I cannot shake a recent article from my thoughts.
Daniel Iverson, a homeless man and frequent visitor to the ER, enters and tells the triage nurse he hates his life and he’s ingested a fatal amount of morphine. She does her duty, checking his abnormal vitals and triaging him as “emergent.” What happens next is horrifying and all-too-common in the nursing profession. Other nurses discount Daniel’s story and berate the triage nurse for believing him.
It is not easy to fake a low blood pressure and increasing heart rate; Daniel left the ER that night only to be found dead the next morning. An autopsy confirmed Daniel died from an overdose of morphine and alcohol. And when the ER triage nurse brought the situation into the light, she was fired. Of course, the hospital says she was fired for unrelated reasons. Sure she was. Needless to say, lawsuits are ensuing.
So unfortunate. Why? Why did this happen? Because nurses stopped caring. They let their own biases of the subjective assessment overpower the objective assessment. Professional surrendered to personal. They let the stereotype of homelessness prevail, and in the process they reinforced the stereotype of lateral violence within the nursing profession – that nurses eat their own.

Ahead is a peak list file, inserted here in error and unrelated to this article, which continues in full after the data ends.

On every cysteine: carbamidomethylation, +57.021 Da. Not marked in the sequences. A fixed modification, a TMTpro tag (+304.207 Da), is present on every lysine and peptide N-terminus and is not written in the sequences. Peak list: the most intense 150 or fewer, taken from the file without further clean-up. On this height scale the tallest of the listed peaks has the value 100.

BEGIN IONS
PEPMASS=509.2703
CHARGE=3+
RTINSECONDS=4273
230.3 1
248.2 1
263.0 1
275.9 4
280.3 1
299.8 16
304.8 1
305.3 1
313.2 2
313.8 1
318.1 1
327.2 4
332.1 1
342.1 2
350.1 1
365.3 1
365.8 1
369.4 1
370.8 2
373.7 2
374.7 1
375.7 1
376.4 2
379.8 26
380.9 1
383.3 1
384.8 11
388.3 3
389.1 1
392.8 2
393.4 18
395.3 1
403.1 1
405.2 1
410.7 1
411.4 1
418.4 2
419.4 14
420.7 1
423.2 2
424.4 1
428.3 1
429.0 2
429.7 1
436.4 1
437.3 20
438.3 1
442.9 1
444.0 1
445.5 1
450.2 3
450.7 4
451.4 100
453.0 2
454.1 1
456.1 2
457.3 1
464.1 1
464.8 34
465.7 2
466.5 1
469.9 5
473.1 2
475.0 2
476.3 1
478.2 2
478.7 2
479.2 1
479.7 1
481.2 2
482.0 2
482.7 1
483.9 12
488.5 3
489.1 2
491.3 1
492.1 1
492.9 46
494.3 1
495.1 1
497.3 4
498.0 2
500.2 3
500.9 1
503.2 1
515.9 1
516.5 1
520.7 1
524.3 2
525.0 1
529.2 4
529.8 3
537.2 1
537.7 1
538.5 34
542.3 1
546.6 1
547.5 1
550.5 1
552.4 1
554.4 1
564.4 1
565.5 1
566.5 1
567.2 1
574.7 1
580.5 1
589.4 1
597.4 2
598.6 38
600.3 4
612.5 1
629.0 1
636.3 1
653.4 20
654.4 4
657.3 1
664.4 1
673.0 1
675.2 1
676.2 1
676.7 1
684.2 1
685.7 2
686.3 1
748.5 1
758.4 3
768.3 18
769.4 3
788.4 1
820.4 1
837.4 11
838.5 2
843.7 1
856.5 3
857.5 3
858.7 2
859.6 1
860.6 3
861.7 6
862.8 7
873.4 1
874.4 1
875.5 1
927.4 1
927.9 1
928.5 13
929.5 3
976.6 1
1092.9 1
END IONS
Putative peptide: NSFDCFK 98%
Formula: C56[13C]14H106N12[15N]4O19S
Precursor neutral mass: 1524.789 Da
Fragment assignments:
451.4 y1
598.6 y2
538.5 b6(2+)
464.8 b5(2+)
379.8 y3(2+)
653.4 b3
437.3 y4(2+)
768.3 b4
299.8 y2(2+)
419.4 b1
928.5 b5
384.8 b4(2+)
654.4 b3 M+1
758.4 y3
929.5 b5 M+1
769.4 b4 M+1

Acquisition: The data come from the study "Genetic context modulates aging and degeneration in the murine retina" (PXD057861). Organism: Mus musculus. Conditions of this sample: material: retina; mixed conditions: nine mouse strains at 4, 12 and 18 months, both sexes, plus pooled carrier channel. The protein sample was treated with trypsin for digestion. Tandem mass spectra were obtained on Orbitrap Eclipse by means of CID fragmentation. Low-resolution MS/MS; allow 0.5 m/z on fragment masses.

I have thought about the ER triage nurse a lot, but I keep thinking about Daniel, about his life, about his death. The ER had become his refuge, his escape. He may have, indeed, been drug-seeking most of the time, but when he needed care the most, when he needed nurses the most, we failed him. Fatally.
Rest in peace, Daniel.